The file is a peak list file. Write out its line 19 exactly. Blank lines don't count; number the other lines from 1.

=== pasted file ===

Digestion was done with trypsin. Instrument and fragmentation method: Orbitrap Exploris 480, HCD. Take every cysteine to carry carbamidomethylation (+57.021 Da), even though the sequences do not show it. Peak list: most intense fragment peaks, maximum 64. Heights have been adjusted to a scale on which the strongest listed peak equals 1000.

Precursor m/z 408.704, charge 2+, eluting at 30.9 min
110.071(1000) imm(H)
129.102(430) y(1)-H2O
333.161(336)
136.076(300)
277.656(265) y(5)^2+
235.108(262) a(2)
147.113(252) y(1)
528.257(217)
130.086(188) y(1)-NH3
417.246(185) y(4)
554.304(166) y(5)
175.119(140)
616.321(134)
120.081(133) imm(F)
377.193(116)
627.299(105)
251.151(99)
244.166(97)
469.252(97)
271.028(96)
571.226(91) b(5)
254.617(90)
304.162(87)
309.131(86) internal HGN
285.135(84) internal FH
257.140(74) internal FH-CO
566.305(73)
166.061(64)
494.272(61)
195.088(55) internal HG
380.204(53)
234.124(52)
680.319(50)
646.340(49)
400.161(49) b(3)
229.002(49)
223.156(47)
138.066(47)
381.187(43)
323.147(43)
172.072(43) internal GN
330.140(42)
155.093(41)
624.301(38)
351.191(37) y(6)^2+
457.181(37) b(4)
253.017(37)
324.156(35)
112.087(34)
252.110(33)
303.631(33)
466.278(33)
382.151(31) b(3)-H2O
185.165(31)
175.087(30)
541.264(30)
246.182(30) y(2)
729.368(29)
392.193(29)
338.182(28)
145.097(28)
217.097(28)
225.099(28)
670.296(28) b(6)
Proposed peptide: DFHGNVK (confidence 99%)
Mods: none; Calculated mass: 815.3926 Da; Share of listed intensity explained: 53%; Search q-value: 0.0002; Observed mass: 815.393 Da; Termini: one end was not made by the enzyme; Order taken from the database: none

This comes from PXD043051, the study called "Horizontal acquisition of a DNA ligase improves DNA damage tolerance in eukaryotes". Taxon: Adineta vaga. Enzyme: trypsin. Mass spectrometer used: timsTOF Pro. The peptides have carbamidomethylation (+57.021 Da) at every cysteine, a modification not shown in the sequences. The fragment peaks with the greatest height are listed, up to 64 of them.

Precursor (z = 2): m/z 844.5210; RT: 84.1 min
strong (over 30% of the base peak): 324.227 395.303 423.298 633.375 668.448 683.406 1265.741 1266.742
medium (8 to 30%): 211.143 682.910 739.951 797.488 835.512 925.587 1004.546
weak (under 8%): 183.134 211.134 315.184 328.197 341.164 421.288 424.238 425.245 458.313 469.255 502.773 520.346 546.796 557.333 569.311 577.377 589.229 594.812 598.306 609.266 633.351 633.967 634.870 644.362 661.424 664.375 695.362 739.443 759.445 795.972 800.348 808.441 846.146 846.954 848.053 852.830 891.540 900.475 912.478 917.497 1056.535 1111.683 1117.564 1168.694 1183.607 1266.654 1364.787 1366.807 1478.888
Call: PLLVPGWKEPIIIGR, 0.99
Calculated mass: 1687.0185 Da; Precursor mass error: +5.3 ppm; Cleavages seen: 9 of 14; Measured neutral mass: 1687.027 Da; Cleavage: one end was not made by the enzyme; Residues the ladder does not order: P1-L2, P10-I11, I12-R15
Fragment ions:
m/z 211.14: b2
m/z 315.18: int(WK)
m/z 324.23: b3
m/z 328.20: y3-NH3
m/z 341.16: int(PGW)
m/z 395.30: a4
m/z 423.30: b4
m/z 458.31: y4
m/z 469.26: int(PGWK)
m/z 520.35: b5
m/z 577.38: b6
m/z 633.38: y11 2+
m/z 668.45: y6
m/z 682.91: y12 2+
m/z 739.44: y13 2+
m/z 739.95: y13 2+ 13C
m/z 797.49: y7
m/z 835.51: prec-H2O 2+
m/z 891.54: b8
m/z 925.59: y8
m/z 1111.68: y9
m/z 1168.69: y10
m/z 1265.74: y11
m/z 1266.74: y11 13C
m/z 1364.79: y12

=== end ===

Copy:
251.151(99)